You get content marketing …
Crank out some blog posts. Gush out some guest posts. Build links. Share content on Google+ or Twitter. Pin images to Pinterest. Hot dog it in a LinkedIn Group Discussion.
But your greatest problem isn’t creating enough content because we’ve been taught how to make content fast six ways to Sunday …
But since when was efficiency a mark of good content? Or that speed was even desirable? What’s the pay off? Most likely a fatigued, alienated audience (so don’t be afraid to break your content schedule).
This is where I agree with Mars Dorian on the notion of substance over style. But I’d qualify it to be substance with style.
Yes, Your Content Needs Substance …
Substance is a Wikipedia article on the American Civil War. Vienna, Austria. Virgil. People love Wikipedia. So does Google. So it pays to imitate Wikipedia … to an extent.
Wikipedia favors the anonymous. The article without the style. But we are not into the anonymous any more. We are into the thumbprint that says “I’ve been here.” We are into color and texture.
We are into the author. The author who stands out.
But Your Substance Also Needs Style
It begins with a healthy scepticism of the status quo … a healthy curiosity for the strange. It survives on a fear of the mediocre … of disappearing into the crowd. Of blending in with the thousands.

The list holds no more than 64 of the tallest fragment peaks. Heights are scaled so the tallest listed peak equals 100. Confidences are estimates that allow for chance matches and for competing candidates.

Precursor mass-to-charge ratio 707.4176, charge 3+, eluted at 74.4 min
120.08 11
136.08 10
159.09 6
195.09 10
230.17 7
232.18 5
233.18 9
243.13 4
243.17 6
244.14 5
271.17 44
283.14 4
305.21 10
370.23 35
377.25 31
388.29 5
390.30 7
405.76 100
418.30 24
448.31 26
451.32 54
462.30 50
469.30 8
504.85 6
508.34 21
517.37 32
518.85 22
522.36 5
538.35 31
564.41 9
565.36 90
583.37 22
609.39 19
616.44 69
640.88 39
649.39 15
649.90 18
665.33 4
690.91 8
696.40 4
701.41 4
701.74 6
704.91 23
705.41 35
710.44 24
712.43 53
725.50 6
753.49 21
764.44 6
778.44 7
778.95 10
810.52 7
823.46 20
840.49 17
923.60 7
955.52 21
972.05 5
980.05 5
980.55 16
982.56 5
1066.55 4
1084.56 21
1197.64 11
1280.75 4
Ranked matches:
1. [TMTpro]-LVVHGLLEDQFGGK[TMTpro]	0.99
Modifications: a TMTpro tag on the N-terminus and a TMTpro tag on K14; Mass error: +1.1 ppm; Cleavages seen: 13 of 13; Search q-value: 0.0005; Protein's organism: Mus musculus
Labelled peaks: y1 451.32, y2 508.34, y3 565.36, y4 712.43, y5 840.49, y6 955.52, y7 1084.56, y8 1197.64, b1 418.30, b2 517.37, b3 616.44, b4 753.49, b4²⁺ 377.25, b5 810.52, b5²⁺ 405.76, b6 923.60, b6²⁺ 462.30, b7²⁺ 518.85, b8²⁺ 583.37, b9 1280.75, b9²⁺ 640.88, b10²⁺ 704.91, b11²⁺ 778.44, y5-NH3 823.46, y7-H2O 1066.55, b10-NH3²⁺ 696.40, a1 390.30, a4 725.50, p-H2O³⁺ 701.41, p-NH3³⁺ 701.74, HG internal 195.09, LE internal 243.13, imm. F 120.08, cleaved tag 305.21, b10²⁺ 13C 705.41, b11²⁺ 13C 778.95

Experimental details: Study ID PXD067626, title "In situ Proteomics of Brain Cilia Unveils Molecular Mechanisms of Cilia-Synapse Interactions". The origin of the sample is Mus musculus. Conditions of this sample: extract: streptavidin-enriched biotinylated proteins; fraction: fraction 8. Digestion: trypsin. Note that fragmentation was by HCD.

That scepticism, curiosity, and fear, however, is a part of my nature. My makeup. And it’s got an obsessive quality to it. One you might not be able to imitate.
Can you do anything to nurture this same obsession?
Here’s the deal. Our scepticism, curiosity, and fear won’t ever be the same since we have different childhoods, parents, brain and body make up … but I do think you can nurture a sense of the unique and create original content (that you hope will get copied, which is not bad — I’ll explain in a future post).
- Read wide. Read new books and old books. Read books on economics and history … read biographies and memoirs … read text books and magazines. Read. Read. Read.
- Build a wicked vocabulary. Highlight words you don’t understand … and then look them up.
- Talk to people who don’t think like you. Spend a half hour listening to them, asking them questions. Do this at coffeehouses, lounges. On Skype or Google+ Hangouts. Seek first to understand. And then end the conversation. You can seek to be understood through your content.
- Seek iconoclastic images.
- Experiment. Process through all you’ve learned by writing. Test new things, new words, new headlines and images. Play with other mediums like photography and music.
- Dig into the thesaurus. But before you use a word, understand what it means.
- Follow rabbit trails. Give yourself the freedom to chase stories that don’t matter … to pursue irrelevant ideas … because, in the end, they do matter. You are building a reservoir.
- Develop a sense of humor.
Let’s break the first one down (read wide) to give you an idea of what to do. Here’s what I’ve read in the last 24 hours:
- Psalm 33 from the King James Bible
- Three poems by Ezra Pound
- “Glory,” an essay by 16th Century essayist Michel de Montaigne
- Four poems from the current edition of the Paris Review
- An article about a neighbor from hell in the Tampa Bay Review
- Chapter from Daniel Dennett’s Freedom Evolves
Remember, you could read the exact same things I read … and we will walk away with different ideas. It’s okay. Your originality — not mine — is what we are after.
See, the problem with giving advice and formulas is your mileage will vary. The best I can do is give you a framework. You have to do the rest.
But here’s the deal …
You can do it. Don’t be afraid. Create. We are waiting for you.